Friday, December 30, 2016

Review of "The Journal of Best Practices: A Memoir of Marriage, Asperger Syndrome, and One Man's Quest to Be a Better Husband" by David Finch

In this droll and insightful memoir David Finch talks about learning to be a good husband and father despite having Asperger's Syndrome.

David Finch's behavior was always different than most people but he had coping mechanisms that worked until he got married. After five years of matrimony Finch's union was unraveling because of his obsessive and (seemingly) self-centered behavior. Finch's wife Kristen - an autism expert - identified his problem as Asperger's Syndrome....and doctors soon confirmed the diagnosis.

People with Asperger's are on the 'high end' of the autism spectrum and may exhibit a range of symptoms. Some Asperger's behaviors exhibited by Finch include: inflexible routines; preoccupation with a single subject; inability to understand people's feelings (lack of empathy); tendency to talk too much; trouble having a conversation; repetitive mannerisms; and others.

For example Finch had to take an hour-long shower every morning; eat cereal for breakfast every day; and wear shirts with red labels for casual wear and shirts with black labels for dress-up. He had to walk around the house in a clockwise direction every night and stare out the window at neighbors' rooftops. Finch had no concept of sharing household responsibilities (laundry, dishes, child care, etc.) and couldn't comprehend his wife being annoyed about this. Finch was uncomfortable with people and would spend hours preparing conversatonal tidbits and jokes before meetings. On game night with friends, Finch couldn't tolerate a change in the order of the games or - heaven forbid - substituting a new game. And much much more.

Though most people might be dismayed by a diagnosis of Asperger's, Finch was elated. He figured, now that he knew what was wrong, he could fix the problem. So.....with Kristen's help Finch started to keep 'A Journal Of Best Practices' (really notes on random scraps of paper) telling himself how to think, act, communicate, and be a good husband and father. As Finch jokingly describes it, he put post-it notes everywhere - including his forehead - and had a night table drawer packed with helpful hints.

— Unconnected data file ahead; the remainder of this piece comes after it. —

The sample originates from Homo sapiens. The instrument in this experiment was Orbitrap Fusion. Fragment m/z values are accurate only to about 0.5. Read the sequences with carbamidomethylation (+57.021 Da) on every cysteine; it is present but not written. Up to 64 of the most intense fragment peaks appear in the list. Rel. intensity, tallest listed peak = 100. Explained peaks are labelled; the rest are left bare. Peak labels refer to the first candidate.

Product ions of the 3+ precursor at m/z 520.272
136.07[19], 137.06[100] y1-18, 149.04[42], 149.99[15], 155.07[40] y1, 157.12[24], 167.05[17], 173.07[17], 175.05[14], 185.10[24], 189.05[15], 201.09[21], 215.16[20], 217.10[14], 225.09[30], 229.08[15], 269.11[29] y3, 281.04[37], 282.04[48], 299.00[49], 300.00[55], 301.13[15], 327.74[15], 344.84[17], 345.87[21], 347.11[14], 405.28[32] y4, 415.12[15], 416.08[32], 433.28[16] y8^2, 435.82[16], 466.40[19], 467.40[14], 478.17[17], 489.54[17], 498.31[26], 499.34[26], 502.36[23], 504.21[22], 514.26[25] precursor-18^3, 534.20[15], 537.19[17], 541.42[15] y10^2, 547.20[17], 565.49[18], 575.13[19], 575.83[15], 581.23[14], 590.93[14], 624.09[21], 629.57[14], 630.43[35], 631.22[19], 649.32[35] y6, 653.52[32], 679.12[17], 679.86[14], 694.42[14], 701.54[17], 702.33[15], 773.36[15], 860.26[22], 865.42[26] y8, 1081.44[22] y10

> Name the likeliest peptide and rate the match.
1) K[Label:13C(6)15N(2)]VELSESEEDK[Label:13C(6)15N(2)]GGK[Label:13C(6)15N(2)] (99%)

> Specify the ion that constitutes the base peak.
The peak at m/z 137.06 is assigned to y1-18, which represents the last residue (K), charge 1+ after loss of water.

Guided by Kristen, Finch would make notes like:
When we have company don't get in the car and leave for an hour.
Don't rant and rave in front of the kids.
Sometimes Kristen just needs me to listen.....and not blurt out my opinions.
Don't change the radio station when Kristen's singing along.
Laundry: better to fold and put away than take only what I need from the dryer.
Go with the flow.

Finch's 'recovery'' wasn't all smooth sailing, and he engaged in long bouts of swearing, yelling. and dramatic weeping. Still, after a couple of years - and a lot of hard work - Finch's marriage improved; he was more attentive to his kids; and he was doing household chores.

I read the book out of curiosity but I think people with Asperger's Syndrome (or other atypical behaviors) might be encouraged to see how one man improved his life.

Rating: 3.5 stars


  1. This sounds fascinating. I love reading about how the mind works and our struggles to live within its boundaries.

  2. I agree Jacqui, the mind is fascinating.